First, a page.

Good sir, whose powers are these? The Bird rolled her eyes at the sound of the voice behind her.

Rex lifted his chin, looked past The Bird. They are of Norway, sir.

She stomped her foot on the grassy field. “Will you knock this off?”

How purposed, sir, I pray you?

“Sorry, it’s too late for that.” Against some part of Poland.

Chapter 5 – January 14A

Instead of following her friends into the woods, The Bird walked down the bank of the wide river, once again guided by her instincts. She didn’t know why this was the best way to get to the next scene — she remembered now, Annie had been right, the gravediggers were next, they bury Ophelia just a few lines after announcing her death — but she nevertheless knew she was heading in the right direction.

She kept her head down, keeping the dense mist from fogging her eyes, paying attention to the stones she kicked in front of her. Then suddenly, there were no stones to kick. Only tall grass at her feet. She looked up, then behind her — the river and woods, they were no longer in sight. Perhaps concealed behind the thick mist, but The Bird did not care enough to verify by stepping backwards. Nothing about what had happened had made any sense since she and her friends on the Bark Bay High School fencing team had suddenly appeared in the middle of “Hamlet,” the performance they had been watching. If she had just now suddenly been transported from the river to what looked to her now as a wild, wide field — that would have made as much sense as anything else that had happened to her.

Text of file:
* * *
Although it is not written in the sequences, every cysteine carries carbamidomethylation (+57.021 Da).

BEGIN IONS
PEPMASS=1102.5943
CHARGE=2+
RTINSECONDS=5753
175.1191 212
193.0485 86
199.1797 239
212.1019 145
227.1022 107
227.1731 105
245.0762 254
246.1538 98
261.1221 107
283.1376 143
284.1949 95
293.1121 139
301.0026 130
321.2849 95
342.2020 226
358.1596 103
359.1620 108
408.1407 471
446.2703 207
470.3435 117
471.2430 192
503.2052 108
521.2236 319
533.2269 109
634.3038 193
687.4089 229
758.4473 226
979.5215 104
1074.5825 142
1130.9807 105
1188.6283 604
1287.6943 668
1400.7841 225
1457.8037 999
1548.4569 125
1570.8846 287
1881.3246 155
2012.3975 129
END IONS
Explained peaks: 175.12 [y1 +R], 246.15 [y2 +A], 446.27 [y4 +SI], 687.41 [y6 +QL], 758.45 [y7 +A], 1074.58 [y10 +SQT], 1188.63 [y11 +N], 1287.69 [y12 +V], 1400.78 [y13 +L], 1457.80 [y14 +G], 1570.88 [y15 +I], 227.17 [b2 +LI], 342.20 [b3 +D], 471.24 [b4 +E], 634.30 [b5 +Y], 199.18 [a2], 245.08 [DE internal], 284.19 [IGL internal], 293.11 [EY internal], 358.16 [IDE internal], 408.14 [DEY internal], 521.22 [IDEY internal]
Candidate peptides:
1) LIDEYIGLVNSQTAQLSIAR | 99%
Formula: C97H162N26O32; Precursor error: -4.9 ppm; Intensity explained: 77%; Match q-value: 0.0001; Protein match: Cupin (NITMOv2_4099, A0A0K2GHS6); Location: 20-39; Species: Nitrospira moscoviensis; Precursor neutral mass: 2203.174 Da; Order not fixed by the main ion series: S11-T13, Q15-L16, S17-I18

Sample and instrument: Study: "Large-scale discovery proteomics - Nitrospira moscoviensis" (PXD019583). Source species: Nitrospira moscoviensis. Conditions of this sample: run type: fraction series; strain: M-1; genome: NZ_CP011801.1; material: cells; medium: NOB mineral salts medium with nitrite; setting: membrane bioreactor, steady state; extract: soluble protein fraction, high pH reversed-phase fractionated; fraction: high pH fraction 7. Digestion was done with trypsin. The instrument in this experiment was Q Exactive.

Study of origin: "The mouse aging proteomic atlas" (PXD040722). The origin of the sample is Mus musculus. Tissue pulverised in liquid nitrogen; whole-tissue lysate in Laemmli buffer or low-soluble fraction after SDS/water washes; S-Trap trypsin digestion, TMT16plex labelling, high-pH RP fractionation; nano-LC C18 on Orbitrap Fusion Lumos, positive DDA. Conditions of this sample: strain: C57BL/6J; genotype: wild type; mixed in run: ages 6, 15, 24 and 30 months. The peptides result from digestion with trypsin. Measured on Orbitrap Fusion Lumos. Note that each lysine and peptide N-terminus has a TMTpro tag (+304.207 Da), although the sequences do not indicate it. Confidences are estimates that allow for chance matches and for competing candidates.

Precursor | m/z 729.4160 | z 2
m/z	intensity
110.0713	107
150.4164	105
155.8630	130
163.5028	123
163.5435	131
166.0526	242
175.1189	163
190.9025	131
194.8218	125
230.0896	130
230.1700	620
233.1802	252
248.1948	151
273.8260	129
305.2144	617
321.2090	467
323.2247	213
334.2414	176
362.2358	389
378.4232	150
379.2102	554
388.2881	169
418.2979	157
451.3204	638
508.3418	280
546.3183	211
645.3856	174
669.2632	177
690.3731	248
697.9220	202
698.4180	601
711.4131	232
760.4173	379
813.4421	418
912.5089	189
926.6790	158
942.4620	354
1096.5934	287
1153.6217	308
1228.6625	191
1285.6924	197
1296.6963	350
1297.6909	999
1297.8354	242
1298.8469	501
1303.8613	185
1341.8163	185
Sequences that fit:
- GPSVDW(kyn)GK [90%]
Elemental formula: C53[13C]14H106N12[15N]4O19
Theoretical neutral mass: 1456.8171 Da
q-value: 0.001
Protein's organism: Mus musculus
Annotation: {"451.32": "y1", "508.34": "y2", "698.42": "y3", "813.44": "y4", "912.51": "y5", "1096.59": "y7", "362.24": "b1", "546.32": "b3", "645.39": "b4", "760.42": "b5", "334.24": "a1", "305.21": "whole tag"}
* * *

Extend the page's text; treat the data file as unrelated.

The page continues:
And suddenly, there were soldiers, marching past her, their leather armor seeming to soak in the moist fog. The Bird saw a motion at the front of the line, a man waving his arm, motioning another to come towards him.

Go, captain, from me greet the Danish king.

She recognized the line, from Fortinbras, the Norwegian prince who threatens to invade Denmark throughout the play.

You know the rendezvous.

But this scene, it was from earlier in the play, before Ophelia’s death. How could . . . but then again, why not? She watched with disinterest as the Norwegian captain nodded in acknowledgement of his leader’s command.

I will do’t, my lord.

Her disinterest disintegrated in an explosion of disbelief that defied her acceptance of this absurd situation. She knew that voice.


About the same result as usual. One win in six pool bouts. Came at the very end, so at least I can say that I didn’t roll over in disappointment (really should have gotten more touches than I did, and there were a couple bouts where I had a chance — but my execution just wasn’t there). There was no play-in round for the DE, so I lost right away.

Joked about how I got my one victory, making the day worthwhile. But I want more from this sport than to not finish last. I want more success, but that’s not going to happen until I fence better. And I’m not going to fence better unless I see these tournaments as learning opportunities, unless I respond by examining what went wrong and working on making the necessary correction.